As Oct. 18 vaccination deadline looms, Salem employers report high vaccination rates

Avi Singh draws up a dose of the Pfizer vaccine during a COVID-19 vaccine clinic at the Oregon State Fairgrounds on Thursday, Jan. 28. (Amanda Loman/Salem Reporter)

The vast majority of local teachers and school employees have been vaccinated against Covid ahead of a state deadline Monday.

The Salem-Keizer School District said Friday that 88.4% of its 5,551 employees were fully vaccinated against Covid. Another 434 had approved religious exceptions and 26 had approved medical exceptions, giving the district a 96.8% compliance rate.

“We are still accepting and reviewing proof of vaccination and applications for exceptions every day, so the numbers will continue to move,” district spokesman Aaron Harada said.

Among the district’s 2,628 licensed staff, most of whom are teachers, 91.9% were fully vaccinated as of Friday. A total of 168 had religious exceptions approved, and 10 had medical, Harada said, for an overall 98.7% compliance rate.

Oct. 18 is the deadline set by Gov. Kate Brown for Oregon school employees, health care workers and many state employees to be fully vaccinated against Covid to continue working. The mandate covers many of Salem’s largest employers.

Harada said starting Tuesday, any district employees who aren’t fully vaccinated and don’t have an exception approved will be placed on unpaid leave. The district is requiring all employees, even those who work in district offices or other non-school settings, to be vaccinated or seek an exception, he said.

“The district is interested in retaining staff and will work with employees who are in the process of complying with the vaccination requirement to return to work as soon as possible,” he said in an email.

Salem Health has 89% of its 5,200 employees fully vaccinated, spokesperson Lisa Wood said Friday. That’s up from an 84% vaccination rate on Sept. 29.

Among employed and contracted medical providers, the rate is 99.6%. Wood said that figure includes doctors, podiatrists, nurse practitioners and physician assistants, but not registered nurses or medical assistants.

Wood declined to answer questions about exception requests and approvals or staffing impacts from the mandate, saying the health system would share more information following an update to employees on Monday.

Hospital employees who are not fully vaccinated and do not have an exception approved by Monday will be placed on unpaid leave.

“If, at some point prior to January 31, 2022, an employee decides to begin their vaccine protocol and/or complete the appropriate exception requirements, they may have the option to return to work, although their current position will not be held during their leave of absence,” Wood said in an email. “If an employee remains unvaccinated and without an approved medical or religious exception on January 31, 2022, their unpaid leave may end and their employment with Salem Health Hospitals and Clinics may be terminated.”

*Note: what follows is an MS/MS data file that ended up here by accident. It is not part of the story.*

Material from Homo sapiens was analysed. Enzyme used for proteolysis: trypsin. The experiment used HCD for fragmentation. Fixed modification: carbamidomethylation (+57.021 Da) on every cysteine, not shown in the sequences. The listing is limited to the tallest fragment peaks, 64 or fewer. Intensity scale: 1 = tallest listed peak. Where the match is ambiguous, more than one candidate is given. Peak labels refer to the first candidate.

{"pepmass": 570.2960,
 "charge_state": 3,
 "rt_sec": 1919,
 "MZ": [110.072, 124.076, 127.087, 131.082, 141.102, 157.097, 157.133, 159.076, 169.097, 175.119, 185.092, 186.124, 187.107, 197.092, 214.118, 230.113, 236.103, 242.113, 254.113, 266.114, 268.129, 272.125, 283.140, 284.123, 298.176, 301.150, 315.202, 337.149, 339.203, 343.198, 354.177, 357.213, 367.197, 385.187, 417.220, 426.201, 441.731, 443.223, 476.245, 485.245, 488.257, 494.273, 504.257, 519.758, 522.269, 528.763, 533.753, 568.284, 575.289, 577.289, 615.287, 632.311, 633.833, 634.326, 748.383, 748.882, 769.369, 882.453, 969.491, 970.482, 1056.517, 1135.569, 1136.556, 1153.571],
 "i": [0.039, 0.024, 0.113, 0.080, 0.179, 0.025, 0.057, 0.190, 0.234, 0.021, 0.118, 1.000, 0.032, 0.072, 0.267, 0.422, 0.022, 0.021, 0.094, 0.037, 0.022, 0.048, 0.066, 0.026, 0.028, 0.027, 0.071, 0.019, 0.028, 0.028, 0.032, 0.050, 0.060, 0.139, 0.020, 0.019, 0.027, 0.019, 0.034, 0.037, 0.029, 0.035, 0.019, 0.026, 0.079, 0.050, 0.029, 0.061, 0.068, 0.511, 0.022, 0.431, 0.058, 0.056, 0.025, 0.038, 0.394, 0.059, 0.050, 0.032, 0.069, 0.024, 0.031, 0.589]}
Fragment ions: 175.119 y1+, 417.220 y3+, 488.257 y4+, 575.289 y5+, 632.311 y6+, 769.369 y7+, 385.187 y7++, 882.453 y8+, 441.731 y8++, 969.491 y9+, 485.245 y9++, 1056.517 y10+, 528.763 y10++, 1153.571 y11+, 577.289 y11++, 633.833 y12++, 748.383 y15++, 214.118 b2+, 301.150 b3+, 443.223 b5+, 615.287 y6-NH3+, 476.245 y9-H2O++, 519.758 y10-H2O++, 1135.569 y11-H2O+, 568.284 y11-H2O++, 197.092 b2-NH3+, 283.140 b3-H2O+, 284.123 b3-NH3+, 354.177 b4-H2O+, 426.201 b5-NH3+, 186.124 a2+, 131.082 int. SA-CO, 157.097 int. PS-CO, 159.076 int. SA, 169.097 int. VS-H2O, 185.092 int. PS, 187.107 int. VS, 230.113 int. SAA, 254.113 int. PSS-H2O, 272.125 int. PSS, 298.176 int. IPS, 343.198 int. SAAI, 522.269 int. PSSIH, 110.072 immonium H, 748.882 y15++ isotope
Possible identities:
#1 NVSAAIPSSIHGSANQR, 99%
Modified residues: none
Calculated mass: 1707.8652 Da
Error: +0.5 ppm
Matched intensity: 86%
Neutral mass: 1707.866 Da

At Santiam Hospital in Stayton, about 78% of employees were vaccinated before the mandate was announced, spokesperson Lauren Benjamin said. Now, that number stands at 84%.

Benjamin said about 20 hospital employees have chosen unpaid leave, termination or early retirement rather than get vaccinated.

The hospital employs about 550 people, chief medical officer Steve Vets said.

“It is definitely the most contentious and divisive time I’ve ever experienced in a hospital,” said Vets about the mandate. He noted the hospital, like many in Oregon, was already struggling with understaffing.

Vets said he hears several common reasons for opting not to get vaccinated. Some don’t like government authority or being told what to do, and some think Covid won’t affect them.

He said he’s grown weary of trying to convince people the vaccine is safe and effective, but he also struggles with telling good employees they can’t work until they get the vaccine.

“Two months ago, I didn’t have a problem with these people – they were doing their job, they were making a personal choice and I was happy to have them working. Now, because of the mandate, we have a problem with them. There’s a cognitive dissonance there. We’re trying to be as moderate as possible giving people a pathway,” he said.

Legacy Health, which operates Legacy Silverton hospital, has a 95% vaccination rate among all of its 14,000 employees, spokesperson Vicki Guinn said Friday. That’s up from about 85% when the mandate was first announced in August.

Guinn declined to provide specific numbers for employees at the Silverton hospital. She said Legacy received hundreds of requests for vaccine exceptions which were reviewed by ethicists and medical providers.

“We honored very few of those,” she said, though she declined to give a specific number.

As of Oct. 11, Legacy had about 680 employees on administrative leave who had not been fully vaccinated, according to the organization’s website.

Any Legacy employee who starts a vaccine series by Oct. 18 will be able to return to work once fully vaccinated. Those who don’t will be terminated Oct. 19, the website said.

Correction: This article was updated to correct the date Salem-Keizer employees not in compliance will be placed on leave. It is Tuesday, Oct. 19, not Monday, Oct. 18. Salem Reporter apologizes for the error.

This article was updated to include more current vaccination numbers for Salem-Keizer employees.

We’d like to hear from Salem health care providers and smaller employers about the impacts of the vaccination mandate on your work. Contact reporter Rachel Alexander: [email protected] or 503-575-1241.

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